The B.C. government shouldn’t be hiding its head in the sand, particularly when that sand might contain invasive animals or plants that could spread and harm our coastal ecosystems.
Since debris from the March 2011 tsunami in Japan started floating toward the west coast of North America, scientists have been concerned about invasive species hitchhiking on the debris. When a massive chunk of a Japanese dock beached near Newport, Oregon, in June 2012, it was found to be covered with thousands of organisms forming a 15-centimetre layer.
Among those examining tsunami debris for potentially harmful organisms is John Chapman of Oregon’s Hatfield Marine Science Center. He is concerned that he has received no information about debris on B.C.’s coast. The province’s official plan for dealing with the problem urges people to report suspect debris to the U.S. National Oceanic and Atmospheric Administration’s website.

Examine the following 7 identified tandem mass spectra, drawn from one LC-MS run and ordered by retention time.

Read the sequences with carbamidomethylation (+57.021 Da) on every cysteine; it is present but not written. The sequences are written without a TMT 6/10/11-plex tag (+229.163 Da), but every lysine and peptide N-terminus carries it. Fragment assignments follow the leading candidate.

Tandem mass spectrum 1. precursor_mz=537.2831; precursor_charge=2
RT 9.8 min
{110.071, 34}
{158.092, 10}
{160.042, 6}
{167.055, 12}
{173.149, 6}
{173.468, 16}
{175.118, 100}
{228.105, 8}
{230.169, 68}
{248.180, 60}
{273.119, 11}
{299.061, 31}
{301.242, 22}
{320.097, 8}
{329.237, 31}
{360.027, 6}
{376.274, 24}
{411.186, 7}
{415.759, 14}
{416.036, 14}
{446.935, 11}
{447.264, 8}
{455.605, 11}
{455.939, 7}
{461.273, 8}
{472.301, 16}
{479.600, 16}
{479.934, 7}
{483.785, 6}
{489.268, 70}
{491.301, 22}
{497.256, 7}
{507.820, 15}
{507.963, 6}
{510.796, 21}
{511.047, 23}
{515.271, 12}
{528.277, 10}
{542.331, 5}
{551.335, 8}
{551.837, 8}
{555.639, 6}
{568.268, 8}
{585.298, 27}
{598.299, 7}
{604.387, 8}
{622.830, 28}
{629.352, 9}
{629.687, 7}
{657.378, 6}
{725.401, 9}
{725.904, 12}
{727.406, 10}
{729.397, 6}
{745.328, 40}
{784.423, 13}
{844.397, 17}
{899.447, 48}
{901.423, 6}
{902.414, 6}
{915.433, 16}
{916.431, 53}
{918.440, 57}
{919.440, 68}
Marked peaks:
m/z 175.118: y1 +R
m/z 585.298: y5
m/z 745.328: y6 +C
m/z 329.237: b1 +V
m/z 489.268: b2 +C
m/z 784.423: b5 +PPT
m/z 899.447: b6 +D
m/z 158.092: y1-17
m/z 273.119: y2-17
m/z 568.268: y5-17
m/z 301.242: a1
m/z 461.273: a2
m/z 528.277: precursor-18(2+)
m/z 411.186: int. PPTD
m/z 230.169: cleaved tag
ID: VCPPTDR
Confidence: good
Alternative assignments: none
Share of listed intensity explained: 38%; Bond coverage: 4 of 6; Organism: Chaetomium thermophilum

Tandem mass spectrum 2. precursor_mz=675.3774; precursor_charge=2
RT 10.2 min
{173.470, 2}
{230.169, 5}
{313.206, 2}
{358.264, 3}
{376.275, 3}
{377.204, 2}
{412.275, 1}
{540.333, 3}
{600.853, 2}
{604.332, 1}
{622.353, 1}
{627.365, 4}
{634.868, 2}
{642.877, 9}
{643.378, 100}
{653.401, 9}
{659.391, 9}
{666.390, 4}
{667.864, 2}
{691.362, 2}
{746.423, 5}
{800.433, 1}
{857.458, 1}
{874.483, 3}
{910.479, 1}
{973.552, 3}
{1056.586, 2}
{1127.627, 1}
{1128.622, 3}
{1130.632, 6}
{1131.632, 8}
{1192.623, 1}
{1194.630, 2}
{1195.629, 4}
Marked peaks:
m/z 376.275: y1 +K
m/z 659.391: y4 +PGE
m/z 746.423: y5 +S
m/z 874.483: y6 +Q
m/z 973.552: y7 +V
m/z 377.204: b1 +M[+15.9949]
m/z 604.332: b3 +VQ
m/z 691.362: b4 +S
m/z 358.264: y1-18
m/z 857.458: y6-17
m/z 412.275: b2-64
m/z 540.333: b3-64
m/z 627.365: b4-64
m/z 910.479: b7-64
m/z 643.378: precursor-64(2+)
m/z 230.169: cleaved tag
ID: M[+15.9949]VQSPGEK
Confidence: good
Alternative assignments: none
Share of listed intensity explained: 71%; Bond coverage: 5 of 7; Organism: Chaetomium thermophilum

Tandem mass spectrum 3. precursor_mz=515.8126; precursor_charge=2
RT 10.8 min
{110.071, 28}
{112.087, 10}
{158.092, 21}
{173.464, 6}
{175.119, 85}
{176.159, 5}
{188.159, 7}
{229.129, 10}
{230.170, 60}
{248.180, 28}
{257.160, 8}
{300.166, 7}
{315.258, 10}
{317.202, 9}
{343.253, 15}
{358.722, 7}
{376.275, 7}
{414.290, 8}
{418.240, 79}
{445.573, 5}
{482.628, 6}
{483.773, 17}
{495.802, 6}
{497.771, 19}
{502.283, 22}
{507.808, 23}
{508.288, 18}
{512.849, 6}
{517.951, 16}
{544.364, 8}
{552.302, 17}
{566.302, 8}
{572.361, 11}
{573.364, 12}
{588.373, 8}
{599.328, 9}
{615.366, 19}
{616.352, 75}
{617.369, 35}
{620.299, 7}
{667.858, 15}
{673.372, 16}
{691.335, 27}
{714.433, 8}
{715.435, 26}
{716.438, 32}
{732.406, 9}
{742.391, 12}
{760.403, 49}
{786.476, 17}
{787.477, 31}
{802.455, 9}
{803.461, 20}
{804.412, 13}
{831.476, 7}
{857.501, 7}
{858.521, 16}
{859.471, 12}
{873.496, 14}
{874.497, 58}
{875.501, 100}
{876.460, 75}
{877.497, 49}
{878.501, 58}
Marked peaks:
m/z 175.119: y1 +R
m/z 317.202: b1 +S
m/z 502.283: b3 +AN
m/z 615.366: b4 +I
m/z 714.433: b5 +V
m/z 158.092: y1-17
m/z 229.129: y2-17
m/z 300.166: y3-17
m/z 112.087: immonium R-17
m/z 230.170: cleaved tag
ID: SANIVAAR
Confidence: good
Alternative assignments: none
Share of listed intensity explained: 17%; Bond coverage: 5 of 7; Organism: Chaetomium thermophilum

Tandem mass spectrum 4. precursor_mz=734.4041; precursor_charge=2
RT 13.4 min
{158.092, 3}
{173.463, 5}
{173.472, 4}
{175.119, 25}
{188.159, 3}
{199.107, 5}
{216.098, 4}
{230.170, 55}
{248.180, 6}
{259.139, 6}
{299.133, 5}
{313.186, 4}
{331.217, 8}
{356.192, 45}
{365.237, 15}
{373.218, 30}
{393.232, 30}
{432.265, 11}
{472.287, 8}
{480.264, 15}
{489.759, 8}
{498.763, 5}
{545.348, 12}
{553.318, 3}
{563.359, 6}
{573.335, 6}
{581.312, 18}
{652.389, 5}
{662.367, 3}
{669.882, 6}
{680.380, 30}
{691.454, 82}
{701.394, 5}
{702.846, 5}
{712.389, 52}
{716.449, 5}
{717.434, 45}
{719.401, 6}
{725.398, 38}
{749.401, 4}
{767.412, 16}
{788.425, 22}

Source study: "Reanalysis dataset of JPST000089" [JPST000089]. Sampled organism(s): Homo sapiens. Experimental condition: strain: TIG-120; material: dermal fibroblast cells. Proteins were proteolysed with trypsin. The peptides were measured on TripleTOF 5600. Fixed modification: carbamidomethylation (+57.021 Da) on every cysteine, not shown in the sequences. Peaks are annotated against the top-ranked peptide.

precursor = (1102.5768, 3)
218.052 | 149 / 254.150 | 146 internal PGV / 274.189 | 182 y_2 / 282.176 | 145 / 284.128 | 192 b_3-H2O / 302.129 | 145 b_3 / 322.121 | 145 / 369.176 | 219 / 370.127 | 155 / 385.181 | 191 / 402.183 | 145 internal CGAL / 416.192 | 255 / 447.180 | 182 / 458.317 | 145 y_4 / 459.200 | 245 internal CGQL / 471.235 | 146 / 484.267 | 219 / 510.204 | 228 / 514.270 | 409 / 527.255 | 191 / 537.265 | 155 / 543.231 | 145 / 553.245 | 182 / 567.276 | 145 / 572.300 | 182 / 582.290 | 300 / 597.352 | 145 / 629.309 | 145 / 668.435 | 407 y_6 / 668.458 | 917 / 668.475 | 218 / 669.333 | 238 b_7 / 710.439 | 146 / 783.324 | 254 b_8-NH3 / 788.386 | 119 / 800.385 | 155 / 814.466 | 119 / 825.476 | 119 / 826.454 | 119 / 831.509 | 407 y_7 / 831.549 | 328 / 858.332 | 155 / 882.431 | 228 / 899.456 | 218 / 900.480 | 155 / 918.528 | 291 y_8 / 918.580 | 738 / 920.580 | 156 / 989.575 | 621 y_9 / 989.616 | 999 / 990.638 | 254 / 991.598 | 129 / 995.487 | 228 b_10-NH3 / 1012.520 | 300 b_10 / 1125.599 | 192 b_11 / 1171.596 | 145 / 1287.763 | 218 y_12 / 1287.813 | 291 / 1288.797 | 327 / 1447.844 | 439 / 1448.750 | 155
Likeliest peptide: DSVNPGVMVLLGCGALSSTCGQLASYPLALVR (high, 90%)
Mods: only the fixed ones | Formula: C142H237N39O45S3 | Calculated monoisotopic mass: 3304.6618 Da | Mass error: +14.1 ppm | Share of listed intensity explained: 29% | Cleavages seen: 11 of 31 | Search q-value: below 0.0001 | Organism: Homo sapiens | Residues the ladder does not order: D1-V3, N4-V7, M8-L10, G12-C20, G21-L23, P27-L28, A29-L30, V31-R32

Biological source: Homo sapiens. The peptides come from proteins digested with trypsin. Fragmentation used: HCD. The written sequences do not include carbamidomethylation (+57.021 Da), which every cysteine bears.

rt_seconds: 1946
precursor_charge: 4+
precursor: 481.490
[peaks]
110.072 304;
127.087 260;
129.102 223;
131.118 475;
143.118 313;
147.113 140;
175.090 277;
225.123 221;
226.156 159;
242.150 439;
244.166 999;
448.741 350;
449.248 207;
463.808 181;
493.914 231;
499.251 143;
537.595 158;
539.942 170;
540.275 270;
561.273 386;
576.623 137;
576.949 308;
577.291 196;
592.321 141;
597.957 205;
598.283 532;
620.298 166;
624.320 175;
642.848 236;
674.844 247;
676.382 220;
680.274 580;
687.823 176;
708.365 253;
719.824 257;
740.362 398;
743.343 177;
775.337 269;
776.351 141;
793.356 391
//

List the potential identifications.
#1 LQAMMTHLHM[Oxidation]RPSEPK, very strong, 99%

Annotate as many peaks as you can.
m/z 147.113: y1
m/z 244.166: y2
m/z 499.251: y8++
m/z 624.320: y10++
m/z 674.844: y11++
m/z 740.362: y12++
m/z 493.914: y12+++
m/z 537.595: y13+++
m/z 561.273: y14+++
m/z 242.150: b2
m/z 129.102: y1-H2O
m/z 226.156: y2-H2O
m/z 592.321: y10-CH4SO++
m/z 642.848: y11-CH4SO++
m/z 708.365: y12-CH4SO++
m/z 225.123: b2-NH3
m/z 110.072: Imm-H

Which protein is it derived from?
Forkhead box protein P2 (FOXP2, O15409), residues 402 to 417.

It’s 965 kilometres by air from Victoria to Stewart on the Alaskan border, but between those two points is a convoluted coastline that totals nearly 26,000 kilometres. It would be impossible to patrol every nook and cranny in search of the wrong kind of seaweed or mussel, but spot checks could reveal potential problems.
The risk of foreign species invading our coves and bays might not be high — after all, debris from Japan washing up on our beaches is nothing new — but it’s a real risk with the potential for considerable harm. Retrieving samples of debris and testing them would be wise.
The information collected from spot checks would be useful here, as well as to scientists elsewhere, even if those checks revealed no problems.
Preventing an invasive species from getting a foothold now is a lot easier and less expensive than getting rid of it later.
© Copyright 2013